That's right: I not only have saved every press credential issued for every sporting event I've covered since I started as a part-timer at The Orange County Register in 1987, but I'd guesstimate that I've also saved these seat-assignment cards from every NBA game I've attended going back at least 10 years. I know it's ridiculous overkill, but I rationalize the behavior by attributing the habit to my gratitude for being in this profession for so long. I never want to take the ability to go to games for a living for granted.
Please allow me to pretend that these placards are also collectors’ items, since they're the first for me as a Substacker as opposed to covering a game as a more traditional representative of The New York Times, ESPN or any of my past employers. League rules prohibit posting pictures of credentials, so I went with the placards for this week's prime Travelogue artwork.
A few more highlights from the rest of the trip that took place after Part I of this report ran last Tuesday …
The latest in my Middle Eastern food adventures: After eating a Turkish breakfast two days in a row, I turned to a more traditional page in my playbook once I learned of a well-regarded hummusiya near my hotel in Los Angeles. The enclosed picture shows what Hasiba on Pico refers to on its menus as a "classic" order of hummus … although I later added the Stein Line-mandated extra splash of tahina (what America insists on calling tahini) to lighten the consistency slightly. My lone quibble: Whole-wheat pita was the only option provided and I naturally prefer fully leaded. Yet I must say it was very fresh and suitably heated.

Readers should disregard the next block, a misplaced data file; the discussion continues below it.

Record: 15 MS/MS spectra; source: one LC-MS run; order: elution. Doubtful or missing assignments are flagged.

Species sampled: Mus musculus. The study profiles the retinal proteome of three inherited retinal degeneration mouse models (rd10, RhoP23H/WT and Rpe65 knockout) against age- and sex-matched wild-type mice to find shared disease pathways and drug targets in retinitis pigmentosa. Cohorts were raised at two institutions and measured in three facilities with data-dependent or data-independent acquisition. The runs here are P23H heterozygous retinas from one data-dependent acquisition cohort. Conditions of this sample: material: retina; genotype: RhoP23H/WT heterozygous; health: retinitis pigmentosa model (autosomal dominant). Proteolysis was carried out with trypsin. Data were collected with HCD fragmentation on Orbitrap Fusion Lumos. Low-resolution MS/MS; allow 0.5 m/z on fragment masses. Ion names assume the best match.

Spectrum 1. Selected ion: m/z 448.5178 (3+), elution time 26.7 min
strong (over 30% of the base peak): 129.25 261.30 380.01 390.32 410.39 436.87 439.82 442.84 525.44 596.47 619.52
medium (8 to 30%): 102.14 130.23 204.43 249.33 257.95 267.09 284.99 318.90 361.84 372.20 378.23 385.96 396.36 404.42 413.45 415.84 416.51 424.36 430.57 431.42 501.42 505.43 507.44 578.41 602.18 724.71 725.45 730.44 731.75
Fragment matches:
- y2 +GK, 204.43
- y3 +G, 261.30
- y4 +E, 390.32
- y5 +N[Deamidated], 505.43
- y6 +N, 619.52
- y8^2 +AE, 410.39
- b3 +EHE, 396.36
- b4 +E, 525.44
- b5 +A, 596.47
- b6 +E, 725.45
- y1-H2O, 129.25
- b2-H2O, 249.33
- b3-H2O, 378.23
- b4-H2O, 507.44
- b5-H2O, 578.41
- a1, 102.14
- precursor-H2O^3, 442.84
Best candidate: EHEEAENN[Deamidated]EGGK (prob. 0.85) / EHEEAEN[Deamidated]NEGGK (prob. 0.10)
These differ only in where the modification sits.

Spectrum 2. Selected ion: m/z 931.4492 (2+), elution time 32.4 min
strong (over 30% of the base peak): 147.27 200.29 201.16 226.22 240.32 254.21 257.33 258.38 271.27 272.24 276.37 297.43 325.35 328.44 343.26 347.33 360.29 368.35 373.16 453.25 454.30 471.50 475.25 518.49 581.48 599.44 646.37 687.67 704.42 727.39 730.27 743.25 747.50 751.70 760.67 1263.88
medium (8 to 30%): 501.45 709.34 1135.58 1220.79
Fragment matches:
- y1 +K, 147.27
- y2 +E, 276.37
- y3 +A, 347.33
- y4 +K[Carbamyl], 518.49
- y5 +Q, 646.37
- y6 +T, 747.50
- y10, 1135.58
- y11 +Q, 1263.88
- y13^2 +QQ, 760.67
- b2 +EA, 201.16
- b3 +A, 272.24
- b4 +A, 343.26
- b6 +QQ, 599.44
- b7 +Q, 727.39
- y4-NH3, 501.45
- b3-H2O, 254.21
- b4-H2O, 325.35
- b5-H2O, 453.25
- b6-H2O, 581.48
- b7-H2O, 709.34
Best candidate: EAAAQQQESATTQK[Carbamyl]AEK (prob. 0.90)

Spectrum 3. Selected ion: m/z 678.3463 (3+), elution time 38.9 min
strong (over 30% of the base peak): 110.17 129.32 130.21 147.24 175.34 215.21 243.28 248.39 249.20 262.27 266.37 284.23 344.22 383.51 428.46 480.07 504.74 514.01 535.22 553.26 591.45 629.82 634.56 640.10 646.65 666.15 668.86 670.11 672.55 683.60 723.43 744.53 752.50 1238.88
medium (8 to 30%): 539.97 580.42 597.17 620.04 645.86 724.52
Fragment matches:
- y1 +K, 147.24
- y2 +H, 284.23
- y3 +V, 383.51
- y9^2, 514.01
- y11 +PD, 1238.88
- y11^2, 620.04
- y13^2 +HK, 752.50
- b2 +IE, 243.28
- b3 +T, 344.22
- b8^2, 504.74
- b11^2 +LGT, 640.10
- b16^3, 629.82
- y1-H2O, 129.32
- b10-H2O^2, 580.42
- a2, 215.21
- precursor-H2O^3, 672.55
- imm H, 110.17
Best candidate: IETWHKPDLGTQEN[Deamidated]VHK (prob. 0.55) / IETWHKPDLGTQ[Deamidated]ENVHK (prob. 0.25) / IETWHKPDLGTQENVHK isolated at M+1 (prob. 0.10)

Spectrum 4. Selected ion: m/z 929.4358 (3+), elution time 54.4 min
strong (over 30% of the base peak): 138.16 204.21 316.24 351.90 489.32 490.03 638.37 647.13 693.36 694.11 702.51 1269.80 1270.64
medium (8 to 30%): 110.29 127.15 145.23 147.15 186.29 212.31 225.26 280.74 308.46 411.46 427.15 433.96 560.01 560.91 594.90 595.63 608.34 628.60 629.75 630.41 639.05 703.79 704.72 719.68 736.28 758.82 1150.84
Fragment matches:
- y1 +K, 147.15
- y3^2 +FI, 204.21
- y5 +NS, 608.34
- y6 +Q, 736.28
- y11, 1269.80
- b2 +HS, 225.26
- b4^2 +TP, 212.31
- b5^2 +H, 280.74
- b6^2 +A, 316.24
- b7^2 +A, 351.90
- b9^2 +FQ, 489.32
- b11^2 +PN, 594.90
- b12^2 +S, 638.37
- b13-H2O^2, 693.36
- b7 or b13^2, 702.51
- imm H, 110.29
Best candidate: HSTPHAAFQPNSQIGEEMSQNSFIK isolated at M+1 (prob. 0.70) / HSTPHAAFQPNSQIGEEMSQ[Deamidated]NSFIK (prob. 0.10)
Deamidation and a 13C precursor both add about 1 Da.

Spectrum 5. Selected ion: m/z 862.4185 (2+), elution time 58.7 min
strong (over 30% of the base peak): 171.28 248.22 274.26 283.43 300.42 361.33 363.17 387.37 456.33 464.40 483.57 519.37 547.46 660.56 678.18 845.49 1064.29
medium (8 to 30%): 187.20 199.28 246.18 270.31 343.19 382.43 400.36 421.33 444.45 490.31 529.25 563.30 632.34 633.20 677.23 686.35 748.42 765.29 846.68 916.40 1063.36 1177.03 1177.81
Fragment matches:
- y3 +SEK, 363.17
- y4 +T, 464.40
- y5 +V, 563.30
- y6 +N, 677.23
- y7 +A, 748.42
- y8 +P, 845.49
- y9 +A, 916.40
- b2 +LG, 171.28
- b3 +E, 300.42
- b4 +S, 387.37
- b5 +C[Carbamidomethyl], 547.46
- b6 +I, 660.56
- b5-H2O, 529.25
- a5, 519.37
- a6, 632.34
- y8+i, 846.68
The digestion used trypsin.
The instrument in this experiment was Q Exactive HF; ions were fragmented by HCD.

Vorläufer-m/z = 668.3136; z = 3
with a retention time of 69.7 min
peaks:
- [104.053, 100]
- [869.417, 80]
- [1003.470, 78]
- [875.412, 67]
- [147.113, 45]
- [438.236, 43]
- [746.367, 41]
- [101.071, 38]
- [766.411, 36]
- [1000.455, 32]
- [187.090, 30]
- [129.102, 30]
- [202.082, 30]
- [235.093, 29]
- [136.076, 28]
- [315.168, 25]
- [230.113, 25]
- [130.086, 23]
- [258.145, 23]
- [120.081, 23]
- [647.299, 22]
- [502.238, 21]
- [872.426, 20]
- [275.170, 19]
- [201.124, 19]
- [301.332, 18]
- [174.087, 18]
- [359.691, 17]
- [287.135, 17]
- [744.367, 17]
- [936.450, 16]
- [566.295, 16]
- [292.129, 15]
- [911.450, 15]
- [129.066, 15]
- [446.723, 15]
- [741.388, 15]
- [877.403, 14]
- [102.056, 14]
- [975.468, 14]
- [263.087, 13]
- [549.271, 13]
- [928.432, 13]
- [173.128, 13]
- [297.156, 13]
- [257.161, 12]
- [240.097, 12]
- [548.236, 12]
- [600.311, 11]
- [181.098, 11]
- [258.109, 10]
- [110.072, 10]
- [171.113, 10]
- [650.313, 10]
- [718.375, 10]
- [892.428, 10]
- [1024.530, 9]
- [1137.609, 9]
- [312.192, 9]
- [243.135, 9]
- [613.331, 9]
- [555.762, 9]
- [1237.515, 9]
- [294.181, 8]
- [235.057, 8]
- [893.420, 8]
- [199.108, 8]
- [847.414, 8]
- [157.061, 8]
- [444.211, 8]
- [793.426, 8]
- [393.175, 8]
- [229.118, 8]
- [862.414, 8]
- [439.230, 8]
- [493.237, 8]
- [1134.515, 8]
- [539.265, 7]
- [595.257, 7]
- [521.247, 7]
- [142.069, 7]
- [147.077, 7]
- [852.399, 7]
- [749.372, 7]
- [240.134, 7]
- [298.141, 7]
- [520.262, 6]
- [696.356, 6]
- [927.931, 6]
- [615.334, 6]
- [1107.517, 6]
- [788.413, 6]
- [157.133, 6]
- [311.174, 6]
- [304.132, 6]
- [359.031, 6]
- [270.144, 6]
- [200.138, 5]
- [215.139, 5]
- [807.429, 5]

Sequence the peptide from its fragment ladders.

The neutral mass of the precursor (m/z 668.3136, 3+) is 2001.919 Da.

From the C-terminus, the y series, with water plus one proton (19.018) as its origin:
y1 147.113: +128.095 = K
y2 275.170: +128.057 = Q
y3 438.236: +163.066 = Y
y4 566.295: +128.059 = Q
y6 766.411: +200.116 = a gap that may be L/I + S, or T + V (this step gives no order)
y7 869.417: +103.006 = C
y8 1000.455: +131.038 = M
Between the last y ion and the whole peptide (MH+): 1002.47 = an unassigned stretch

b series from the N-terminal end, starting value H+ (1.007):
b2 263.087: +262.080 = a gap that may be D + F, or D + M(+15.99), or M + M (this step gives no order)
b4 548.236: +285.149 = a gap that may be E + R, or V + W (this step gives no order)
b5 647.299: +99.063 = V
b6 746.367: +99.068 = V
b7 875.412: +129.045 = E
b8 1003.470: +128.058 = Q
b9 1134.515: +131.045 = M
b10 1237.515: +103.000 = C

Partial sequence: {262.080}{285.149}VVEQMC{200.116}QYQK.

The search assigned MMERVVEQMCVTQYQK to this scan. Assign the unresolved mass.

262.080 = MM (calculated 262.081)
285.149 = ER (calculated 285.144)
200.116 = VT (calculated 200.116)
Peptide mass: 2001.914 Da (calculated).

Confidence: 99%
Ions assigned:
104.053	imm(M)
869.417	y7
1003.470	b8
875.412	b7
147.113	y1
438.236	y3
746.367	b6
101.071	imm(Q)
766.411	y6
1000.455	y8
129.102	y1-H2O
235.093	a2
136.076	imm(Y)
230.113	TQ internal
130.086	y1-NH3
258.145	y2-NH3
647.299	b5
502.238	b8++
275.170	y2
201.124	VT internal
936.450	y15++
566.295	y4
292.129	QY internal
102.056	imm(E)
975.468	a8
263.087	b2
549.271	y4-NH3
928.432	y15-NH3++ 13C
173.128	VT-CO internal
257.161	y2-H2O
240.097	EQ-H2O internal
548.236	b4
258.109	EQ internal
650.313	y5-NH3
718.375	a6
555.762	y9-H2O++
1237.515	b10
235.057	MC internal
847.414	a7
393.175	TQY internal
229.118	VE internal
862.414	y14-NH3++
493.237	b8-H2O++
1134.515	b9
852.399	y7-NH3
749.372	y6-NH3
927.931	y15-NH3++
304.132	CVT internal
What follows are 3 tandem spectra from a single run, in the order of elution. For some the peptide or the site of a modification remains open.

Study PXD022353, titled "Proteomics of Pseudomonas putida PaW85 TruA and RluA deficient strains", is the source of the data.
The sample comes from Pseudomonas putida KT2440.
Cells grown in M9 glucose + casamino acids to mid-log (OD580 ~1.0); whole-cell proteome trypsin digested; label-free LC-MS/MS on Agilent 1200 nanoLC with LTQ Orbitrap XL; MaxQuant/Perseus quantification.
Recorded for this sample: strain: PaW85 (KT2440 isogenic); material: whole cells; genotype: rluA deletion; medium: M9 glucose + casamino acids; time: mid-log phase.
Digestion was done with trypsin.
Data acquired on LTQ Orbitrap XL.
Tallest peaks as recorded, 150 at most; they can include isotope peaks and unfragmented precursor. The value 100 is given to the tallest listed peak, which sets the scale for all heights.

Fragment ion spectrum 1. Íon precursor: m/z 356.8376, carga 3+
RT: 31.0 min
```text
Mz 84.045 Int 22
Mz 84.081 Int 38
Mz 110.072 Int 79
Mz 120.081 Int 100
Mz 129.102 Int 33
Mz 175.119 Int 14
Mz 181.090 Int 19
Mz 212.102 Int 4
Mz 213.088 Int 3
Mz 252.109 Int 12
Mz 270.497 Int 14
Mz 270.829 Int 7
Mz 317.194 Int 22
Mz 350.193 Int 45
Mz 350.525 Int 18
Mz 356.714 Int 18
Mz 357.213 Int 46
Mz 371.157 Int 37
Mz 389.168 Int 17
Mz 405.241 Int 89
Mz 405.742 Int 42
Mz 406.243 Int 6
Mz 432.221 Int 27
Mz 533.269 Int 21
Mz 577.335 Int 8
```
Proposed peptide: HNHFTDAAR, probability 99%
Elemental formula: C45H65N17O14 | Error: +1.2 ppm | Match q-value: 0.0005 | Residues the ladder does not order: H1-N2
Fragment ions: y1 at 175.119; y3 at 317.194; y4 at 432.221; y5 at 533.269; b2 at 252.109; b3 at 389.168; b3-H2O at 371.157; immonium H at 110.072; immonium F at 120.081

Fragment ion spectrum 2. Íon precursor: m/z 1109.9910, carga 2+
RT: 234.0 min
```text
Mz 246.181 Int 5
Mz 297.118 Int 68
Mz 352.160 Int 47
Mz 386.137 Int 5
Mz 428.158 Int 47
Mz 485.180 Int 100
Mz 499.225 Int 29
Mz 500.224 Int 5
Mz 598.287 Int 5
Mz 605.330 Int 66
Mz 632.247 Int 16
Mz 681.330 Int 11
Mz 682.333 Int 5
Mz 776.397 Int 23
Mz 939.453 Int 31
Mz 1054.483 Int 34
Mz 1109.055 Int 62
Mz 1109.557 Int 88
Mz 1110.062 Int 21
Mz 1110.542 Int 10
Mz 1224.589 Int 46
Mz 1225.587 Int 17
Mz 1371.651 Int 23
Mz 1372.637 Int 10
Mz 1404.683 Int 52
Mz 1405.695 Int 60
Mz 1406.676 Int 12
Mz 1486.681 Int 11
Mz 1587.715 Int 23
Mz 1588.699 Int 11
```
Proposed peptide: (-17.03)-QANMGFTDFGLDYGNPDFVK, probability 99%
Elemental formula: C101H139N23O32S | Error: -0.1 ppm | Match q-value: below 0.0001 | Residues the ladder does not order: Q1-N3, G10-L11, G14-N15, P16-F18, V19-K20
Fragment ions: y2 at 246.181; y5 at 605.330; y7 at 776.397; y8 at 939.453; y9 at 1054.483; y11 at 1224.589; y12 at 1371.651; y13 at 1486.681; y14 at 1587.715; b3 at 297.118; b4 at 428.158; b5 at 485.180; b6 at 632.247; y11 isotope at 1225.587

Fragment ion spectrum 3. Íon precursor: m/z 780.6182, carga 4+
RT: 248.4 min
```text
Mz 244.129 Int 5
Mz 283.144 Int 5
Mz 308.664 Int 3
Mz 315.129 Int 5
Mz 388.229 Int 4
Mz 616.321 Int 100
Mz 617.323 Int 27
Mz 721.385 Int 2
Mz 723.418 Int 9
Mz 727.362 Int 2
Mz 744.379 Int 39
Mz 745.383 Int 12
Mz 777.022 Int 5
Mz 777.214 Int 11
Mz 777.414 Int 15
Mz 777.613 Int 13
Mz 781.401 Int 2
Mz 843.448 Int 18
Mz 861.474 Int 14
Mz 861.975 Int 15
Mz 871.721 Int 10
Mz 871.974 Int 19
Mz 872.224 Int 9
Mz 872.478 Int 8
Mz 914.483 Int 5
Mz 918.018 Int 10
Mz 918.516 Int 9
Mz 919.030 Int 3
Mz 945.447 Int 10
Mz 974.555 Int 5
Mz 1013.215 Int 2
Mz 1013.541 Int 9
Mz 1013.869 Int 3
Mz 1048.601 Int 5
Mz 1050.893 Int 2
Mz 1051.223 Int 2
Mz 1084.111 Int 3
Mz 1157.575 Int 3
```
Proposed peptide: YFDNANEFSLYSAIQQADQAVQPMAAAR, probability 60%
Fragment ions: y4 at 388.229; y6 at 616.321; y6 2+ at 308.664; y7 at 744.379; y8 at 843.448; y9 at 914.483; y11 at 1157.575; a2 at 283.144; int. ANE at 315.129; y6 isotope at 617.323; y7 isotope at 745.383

Meal I had more times on the trip than I care to admit: Tommy's! Once I became a full-time Texas resident, trips back to Southern California — where I lived for nearly two decades — used to mean multiple In-N-Out visits. Then the city of Dallas celebrated two championships in 2011: One won by the long-suffering Mavericks and the other when the greatest fast-food burger chain on Earth started opening locations in the 214. Suddenly having multiple In-N-Out branches within driving distance was a tremendous luxury that came with the bonus of knowing I could sneak in a Tommy's detour on trips that brought me back to SoCal without worrying about "wasting" In-N-Out access. The messy triple Tommy's burger that arrived in the box shown (no cheese, no tomato, chili on the side so I can control precisely how much to add) didn't last long enough to be pictured.